All five actors beautifully command the vocal and physical rigors that Ruhl and Taichman construct for the story, as together, they create a world that both transforms and stays the same over time. When Orlando leaves his nobleman’s home for the Queen’s court and winter descends, the three men cover the green stage turf with a shimmering white cloth.

Suddenly, the scene transforms into snowy ice on which Orlando sees Sasha, the woman who will become his true love, skating by in her red velvet coat and round Russian hat. Parsons choreographs the skating like a dance, and subtle effects deliver the sound of steel scratching against ice.

Annika Boras plays Sasha, the only character and actor whose gender stays constant throughout. Yet Sasha, too, wears trousers under her velvet robe, and her scrappy femininity is hardly quiescent. Using a broad Russian accent for laughs, Boras is all vitality and lust, falling into Orlando’s arms and practically devouring him as they gaze into one another’s eyes.

Boras and Faridany are terrific together as the lovers, in performances physically precise and exuberant and emotionally sweet and full. Taichman directs them to be in constant contact, arms entwined or draped around each other’s shoulders, eyes locked, hands cupping one another’s necks and in each other’s hair, lips crushed together—this is love as an explosion of erotic energy, full of agency and barely contained desire.

But Sasha betrays Orlando, her wily, hungry sexuality overcoming any impulse toward fidelity. First she flirts with a Russian sailor who reminds her of home. Then Sasha fails to arrive at the rendezvous Orlando has planned so that they can run away together, escaping the marriage of propriety to which Orlando is already engaged. Faridany’s response to Sasha’s betrayal of Orlando is physical as well as emotional; she climbs a ladder at the stage wall to look for Sasha, crying out in agony when the woman is nowhere to be found.

And then Orlando falls into a deep sleep, laying his head on huge pillows that the ensemble brings to cushion his fall into unconsciousness. They hide the hero with another shimmering white cloth large enough to cover the whole stage, while they describe Orlando’s refusal to be awakened. When he finally opens his eyes and stands, letting the silky sheet fall from his loins, Faridany is naked, stretching her limbs in light that looks like the sun. The ensemble gazes at Orlando’s new form in wonder before wrapping her back up in the sheet and closing the first act.

This moment in Orlando offers quick visual evidence of the character’s transformation. Flashes of full-frontal female nakedness like this are sometimes uncomfortable. The performer’s vulnerability becomes palpable, and the symbolism of the moment can be heavy and obvious. Kathleen Chalfant’s brief, triumphant nudity at the end of Wit comes to mind, as the professor who’s died of cancer achieves a spiritual, if not physical, transcendence in death.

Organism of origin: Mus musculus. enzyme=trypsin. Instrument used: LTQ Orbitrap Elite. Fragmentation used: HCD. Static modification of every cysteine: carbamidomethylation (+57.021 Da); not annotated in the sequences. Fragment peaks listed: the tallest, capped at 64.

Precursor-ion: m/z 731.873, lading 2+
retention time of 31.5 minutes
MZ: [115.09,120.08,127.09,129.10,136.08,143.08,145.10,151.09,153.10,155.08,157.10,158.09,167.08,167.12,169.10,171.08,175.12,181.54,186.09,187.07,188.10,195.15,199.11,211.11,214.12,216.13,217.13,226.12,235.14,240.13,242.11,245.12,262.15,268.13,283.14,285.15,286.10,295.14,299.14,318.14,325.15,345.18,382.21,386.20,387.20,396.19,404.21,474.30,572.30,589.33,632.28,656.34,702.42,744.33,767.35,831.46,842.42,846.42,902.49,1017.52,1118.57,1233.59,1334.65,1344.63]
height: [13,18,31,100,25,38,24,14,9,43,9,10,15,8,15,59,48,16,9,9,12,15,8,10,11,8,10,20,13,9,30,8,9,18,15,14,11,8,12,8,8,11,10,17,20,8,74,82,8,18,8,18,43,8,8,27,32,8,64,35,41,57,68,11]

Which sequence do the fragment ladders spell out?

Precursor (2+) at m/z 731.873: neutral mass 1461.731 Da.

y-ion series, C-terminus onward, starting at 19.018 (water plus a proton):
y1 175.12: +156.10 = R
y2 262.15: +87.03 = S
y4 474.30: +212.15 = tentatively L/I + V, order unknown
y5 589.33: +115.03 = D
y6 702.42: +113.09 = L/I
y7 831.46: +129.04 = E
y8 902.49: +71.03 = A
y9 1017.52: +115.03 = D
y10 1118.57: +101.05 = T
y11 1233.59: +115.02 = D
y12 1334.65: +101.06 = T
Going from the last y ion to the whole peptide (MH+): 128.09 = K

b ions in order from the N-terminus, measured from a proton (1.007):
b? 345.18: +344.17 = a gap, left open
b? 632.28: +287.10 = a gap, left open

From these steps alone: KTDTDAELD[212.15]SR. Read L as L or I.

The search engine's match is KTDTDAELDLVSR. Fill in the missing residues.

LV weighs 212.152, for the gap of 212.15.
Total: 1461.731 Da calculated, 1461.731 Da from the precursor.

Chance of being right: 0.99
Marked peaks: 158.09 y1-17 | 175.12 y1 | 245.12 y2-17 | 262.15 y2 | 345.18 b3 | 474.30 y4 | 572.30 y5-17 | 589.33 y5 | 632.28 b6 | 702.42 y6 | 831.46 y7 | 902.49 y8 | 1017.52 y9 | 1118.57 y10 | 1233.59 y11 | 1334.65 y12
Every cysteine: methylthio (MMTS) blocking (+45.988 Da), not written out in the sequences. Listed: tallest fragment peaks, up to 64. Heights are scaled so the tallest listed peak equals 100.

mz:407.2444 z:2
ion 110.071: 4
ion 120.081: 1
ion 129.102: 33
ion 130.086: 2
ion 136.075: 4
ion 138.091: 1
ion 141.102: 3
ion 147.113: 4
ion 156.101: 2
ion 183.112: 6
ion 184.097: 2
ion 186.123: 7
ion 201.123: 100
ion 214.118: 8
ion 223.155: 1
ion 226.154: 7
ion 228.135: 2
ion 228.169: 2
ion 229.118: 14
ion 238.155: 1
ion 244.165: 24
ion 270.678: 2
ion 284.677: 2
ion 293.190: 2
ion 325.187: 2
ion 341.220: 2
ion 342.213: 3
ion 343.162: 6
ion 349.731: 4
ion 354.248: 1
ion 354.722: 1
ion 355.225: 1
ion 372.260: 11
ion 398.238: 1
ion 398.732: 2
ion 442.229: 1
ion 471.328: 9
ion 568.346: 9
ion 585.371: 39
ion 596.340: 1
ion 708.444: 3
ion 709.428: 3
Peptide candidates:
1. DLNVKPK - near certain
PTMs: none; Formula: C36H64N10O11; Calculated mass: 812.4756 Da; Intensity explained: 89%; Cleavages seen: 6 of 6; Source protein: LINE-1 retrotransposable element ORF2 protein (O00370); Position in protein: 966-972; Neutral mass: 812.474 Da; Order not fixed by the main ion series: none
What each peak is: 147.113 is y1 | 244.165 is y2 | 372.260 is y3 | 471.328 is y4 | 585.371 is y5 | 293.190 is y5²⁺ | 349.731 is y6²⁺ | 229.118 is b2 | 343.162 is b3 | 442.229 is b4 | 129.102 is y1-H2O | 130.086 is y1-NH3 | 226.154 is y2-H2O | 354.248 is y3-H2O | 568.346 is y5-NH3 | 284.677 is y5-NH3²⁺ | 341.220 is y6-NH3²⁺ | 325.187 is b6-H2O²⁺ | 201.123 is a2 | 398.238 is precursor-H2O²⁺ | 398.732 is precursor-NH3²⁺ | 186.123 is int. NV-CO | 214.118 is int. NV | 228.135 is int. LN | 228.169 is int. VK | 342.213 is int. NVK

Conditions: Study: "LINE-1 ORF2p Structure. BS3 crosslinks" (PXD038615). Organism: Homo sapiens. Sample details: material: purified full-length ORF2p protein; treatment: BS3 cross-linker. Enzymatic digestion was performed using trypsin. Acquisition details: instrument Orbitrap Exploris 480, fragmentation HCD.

But in Orlando, Taichman and Faridany (and lighting designer Christopher Akerlind, who floods the moment with the glow of a brand new morning) use nudity to illustrate Orlando’s turn in the road rather than a “rebirth”—that is, Orlando/Faridany stays relatively the same, even if her apparatus has miraculously shifted.

The contemporary resonances of the story solidify in the second act. Orlando, now weighed down with the floor-length, wide dresses of Victorian womanhood, finds herself responded to through the lens of her new femininity, rather than addressed as the still independent, clamoring subject beneath. She’s first told that she can’t own property as a woman; Faridany’s eye-rolling response carries the feminist critique.

Orlando tries on her new physical exterior while she resists the constraints femininity seems to bring, so that the character does seem to have simply changed his clothes and not really his affections. She marries a man—just as Woolf did—but Sasha continues to play in her emotional imagination as the unattainable erotic object on whom Orlando’s affections fix.

When the “present” dawns, the ensemble peels away Orlando’s dress to reveal the pants and tunic in which she began her journey, and her body relaxes back into the grounded, easy physicality of her younger male self, even though she’s now a 36-year-old woman. She moves through time and cultural mores, weathering them all with a wry knowingness, and preserving the freedom of spirit and soul that lets her engage with such eagerness and ease across each era.

Orlando wants nothing more than to write. In fact, Ruhl’s note explains that Woolf suffered from a terrible writer’s block before she wrote Orlando. The program quotes Woolf’s 1927 letter: “Yesterday morning I was in despair . . . I couldn’t screw a word from me; and at last dropped my head in my hands: dipped my pen in the ink, and wrote these words, as if automatically, on a clean sheet: Orlando: A Biography. No sooner had I done this than my body was flooded with rapture and my brain with ideas. I wrote rapidly . . .”